faith fridays part ii: from the horse’s mouth

Faith Fridays (Part II)

I don’t normally post twice in a day, but I’m doing so this day specifically for the benefit of those who might appreciate knowing better the crux of my stand on the topic of euthanasia. My earlier "Faith Fridays" post introduced the subject through my discussion of a book I’d begun reading — and eventually closed prematurely due to the author’s description of helping end the life of her dying friend. I guess in that sense, we are alike — we both took part in the premature ending of something; her, of a life, me, of reading her book. I want to clarify first that I feel no ill will towards Lamott. I feel deceived and disillusioned, yes, but I can take a step back from those feelings and know that no one is perfect, and not all consciences are formed in the same way or to the same degree. We all have distinct journeys that we travel. I realize that. But there are times when even Peace Garden Mama feels compelled to speak out on something controversial. I’ll drop the subject soon, but at the very least, I wanted to share what has helped form my ideals — straight from the horse’s mouth. I think most will find that it makes an awful lot of sense.

So, here is the explanation of the immorality of euthanasia from the Catechism of the Catholic Church, a document that came out in 1995 that provides the meaty basis of what we believe. Whether or not you agree with what you think Catholics believe (there’s a lot of confusion out there, I realize), I challenge you to at least read this explanation, if you are at all interested in this topic, of what the church of my particular faith has to say about it. And if you agree or take issue, please leave a comment. I am always up for a respectful (key word) discussion about any topic of importance. And any life-death issue is certainly important. How can we learn and grow without such conversations?

To read the original discussion, go here first: faith fridays: when an author disappoints

The rest is pasted below.

With that, I wish you peace and blessings this weekend!

P. 549, Catechism of the Catholic Church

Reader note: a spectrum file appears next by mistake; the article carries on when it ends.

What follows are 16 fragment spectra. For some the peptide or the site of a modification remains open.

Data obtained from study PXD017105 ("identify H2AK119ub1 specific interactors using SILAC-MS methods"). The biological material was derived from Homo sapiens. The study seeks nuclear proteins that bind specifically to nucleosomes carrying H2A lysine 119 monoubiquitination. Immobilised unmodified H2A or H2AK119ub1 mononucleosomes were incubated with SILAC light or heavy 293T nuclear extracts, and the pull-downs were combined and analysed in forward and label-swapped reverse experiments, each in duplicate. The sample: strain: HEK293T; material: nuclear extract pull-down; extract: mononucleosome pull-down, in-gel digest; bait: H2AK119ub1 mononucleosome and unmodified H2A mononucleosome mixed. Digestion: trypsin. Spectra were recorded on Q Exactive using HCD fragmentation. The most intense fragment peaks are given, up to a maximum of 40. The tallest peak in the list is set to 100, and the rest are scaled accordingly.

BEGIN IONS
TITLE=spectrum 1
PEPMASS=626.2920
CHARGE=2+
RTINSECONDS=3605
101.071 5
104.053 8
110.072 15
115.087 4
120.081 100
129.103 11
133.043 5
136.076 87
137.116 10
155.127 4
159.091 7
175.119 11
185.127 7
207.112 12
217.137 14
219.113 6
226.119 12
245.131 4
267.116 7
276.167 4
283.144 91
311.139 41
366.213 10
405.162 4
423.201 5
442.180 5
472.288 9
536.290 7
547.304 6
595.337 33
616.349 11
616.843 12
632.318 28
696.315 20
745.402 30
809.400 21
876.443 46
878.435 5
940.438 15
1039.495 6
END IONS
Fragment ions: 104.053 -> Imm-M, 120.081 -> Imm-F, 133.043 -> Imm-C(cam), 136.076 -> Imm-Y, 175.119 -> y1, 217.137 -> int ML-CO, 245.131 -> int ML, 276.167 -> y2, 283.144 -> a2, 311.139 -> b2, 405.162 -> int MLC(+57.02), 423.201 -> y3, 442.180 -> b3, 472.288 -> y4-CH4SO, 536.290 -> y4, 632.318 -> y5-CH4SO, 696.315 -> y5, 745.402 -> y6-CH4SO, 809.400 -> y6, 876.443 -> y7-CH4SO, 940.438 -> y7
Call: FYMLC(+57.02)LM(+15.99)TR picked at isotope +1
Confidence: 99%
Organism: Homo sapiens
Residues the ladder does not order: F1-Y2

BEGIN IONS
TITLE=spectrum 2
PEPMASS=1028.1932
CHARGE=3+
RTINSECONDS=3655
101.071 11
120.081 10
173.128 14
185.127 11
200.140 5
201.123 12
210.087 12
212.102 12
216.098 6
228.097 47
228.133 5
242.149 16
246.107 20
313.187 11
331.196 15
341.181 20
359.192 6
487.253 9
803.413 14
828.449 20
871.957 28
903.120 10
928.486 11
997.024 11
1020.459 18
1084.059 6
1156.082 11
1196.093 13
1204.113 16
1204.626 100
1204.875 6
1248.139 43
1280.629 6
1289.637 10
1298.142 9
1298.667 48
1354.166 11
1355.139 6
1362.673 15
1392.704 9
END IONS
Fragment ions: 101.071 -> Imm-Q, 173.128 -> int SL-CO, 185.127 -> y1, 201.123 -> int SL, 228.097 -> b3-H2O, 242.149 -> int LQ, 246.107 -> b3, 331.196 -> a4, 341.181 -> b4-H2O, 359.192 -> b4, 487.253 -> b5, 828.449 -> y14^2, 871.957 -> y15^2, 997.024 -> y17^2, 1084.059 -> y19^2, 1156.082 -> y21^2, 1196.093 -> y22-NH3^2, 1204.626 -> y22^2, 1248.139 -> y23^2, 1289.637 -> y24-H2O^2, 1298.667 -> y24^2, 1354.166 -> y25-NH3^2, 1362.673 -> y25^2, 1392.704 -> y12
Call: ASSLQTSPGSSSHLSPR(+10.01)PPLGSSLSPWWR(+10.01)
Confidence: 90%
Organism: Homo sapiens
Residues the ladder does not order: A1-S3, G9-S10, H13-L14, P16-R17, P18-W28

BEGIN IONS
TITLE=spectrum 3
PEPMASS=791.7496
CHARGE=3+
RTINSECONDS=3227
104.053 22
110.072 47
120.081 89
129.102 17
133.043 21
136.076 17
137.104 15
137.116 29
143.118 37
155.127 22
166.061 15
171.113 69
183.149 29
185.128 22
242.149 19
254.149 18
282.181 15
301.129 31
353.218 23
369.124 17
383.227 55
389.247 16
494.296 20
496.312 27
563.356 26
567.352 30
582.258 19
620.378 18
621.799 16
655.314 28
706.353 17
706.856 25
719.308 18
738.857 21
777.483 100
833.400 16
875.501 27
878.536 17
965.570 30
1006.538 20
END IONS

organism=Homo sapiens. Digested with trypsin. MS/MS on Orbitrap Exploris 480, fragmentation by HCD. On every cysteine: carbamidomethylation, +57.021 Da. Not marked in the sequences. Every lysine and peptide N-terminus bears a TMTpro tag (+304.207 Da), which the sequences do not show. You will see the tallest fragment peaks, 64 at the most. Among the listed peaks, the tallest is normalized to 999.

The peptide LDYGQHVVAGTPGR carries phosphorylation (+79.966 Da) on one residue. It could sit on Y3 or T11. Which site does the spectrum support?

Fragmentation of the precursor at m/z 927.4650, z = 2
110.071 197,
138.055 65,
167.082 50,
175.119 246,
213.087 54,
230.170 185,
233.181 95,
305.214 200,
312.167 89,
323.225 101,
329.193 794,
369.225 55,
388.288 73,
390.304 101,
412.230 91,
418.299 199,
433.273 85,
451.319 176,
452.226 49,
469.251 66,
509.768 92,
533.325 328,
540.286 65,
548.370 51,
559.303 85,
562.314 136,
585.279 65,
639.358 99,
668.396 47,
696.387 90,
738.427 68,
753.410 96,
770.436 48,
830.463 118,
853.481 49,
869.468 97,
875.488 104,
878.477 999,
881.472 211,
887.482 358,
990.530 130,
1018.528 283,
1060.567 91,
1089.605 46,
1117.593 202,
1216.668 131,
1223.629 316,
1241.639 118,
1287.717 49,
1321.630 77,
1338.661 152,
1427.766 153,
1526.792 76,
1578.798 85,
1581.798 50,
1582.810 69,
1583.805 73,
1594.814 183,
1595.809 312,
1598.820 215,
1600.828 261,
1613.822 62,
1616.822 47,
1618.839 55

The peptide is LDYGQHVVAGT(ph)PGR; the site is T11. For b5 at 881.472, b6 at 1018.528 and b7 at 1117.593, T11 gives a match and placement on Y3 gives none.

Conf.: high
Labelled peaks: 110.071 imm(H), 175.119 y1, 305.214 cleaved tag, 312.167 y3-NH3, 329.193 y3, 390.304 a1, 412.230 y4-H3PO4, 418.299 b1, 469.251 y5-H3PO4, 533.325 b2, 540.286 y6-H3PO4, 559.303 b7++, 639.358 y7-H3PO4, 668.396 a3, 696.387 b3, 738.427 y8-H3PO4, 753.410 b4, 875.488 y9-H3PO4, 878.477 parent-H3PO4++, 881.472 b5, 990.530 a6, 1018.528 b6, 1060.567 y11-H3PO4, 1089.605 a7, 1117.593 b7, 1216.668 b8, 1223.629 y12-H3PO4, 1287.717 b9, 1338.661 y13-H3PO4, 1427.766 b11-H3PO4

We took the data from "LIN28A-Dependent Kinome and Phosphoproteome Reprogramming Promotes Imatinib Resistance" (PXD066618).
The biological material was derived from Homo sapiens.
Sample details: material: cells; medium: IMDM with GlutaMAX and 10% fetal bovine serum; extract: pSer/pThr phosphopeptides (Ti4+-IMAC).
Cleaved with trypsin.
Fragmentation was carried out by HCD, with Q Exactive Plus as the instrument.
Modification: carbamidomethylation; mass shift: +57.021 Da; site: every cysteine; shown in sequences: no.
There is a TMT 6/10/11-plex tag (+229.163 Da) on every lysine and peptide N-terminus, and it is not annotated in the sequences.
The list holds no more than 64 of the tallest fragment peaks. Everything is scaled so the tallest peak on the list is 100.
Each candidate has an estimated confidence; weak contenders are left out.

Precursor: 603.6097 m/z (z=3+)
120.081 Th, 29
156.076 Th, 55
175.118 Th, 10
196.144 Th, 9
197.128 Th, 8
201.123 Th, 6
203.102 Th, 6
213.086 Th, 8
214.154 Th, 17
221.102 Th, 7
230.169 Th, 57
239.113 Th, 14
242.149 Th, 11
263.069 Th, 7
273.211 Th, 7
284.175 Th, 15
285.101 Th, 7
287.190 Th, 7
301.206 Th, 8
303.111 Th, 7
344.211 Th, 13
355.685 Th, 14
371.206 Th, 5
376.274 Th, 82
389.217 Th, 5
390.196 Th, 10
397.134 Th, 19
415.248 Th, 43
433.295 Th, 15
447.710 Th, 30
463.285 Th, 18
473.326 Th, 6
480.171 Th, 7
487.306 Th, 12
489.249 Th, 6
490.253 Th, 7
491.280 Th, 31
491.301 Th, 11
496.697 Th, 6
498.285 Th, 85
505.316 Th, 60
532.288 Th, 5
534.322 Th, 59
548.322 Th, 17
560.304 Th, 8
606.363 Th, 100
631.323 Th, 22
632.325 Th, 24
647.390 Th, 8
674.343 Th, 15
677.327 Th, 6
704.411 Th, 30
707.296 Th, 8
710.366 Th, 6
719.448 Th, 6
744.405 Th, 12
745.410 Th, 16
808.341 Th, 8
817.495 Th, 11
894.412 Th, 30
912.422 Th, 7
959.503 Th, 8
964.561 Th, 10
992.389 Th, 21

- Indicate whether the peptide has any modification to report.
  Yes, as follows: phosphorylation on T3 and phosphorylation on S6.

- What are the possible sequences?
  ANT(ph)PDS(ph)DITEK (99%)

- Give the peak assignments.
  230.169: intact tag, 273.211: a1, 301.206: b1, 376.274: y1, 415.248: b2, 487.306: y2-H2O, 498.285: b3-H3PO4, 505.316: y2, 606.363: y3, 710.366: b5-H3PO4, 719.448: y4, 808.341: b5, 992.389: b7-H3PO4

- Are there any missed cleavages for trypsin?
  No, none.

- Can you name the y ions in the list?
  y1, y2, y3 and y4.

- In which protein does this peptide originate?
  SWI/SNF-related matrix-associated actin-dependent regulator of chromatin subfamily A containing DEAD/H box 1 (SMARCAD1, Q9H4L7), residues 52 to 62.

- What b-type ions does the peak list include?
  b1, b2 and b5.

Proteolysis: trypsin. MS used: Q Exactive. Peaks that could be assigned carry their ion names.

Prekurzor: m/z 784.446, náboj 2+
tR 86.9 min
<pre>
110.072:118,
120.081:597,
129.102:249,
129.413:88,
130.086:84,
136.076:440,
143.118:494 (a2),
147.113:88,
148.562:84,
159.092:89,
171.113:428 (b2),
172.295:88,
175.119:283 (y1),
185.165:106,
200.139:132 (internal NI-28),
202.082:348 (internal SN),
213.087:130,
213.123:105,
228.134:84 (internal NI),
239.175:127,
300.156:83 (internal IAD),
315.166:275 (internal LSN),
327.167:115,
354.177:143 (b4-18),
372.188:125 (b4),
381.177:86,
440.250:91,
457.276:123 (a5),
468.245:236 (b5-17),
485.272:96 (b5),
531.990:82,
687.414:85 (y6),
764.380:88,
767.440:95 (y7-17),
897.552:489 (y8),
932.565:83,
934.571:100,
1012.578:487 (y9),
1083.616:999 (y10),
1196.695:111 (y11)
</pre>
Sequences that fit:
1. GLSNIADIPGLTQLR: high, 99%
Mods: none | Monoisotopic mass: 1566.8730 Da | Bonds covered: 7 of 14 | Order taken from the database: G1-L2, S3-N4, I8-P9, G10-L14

Those whose lives are diminished or weakened deserve special respect. Sick or handicapped persons should be helped to lead lives as normal as possible.

Whatever its motives and means, direct euthanasia consists in putting an end to the lives of handicapped, sick, or dying persons. It is morally unacceptable.

Thus an act or omission, which, of itself or by intention, causes death in order to eliminate suffering constitutes a murder gravely contrary to the dignity of the human person and to the respect due to the living God, his Creator. The error of judgment into which one can fall in good faith does not change the nature of this murderous act, which must always be forbidden and excluded.

Discontinuing medical procedures that are burdensome, dangerous, extraordinary, or disproportionate to the expected outcome can be legitimate; it is the refusal of "over-zealous" treatment. Here one does not will to cause death; one’s inability to impede it is merely accepted. The decisions should be made by the patient if he is competent and able or, if not, by those legally entitled to act for the patient, whose reasonable will and legitimate interest must always be respected.

Even if death is thought imminent, the ordinary care owed to a sick person cannot be legitimately interrupted. The use of painkillers to alleviate the sufferings of the dying, even at the risk of shortening their days, can be morally in conformity with human dignity if death is not willed as either an end or a means, but only foreseen and tolerated as inevitable. Palliative care is a special form of disinterested charity. As such it should be encouraged.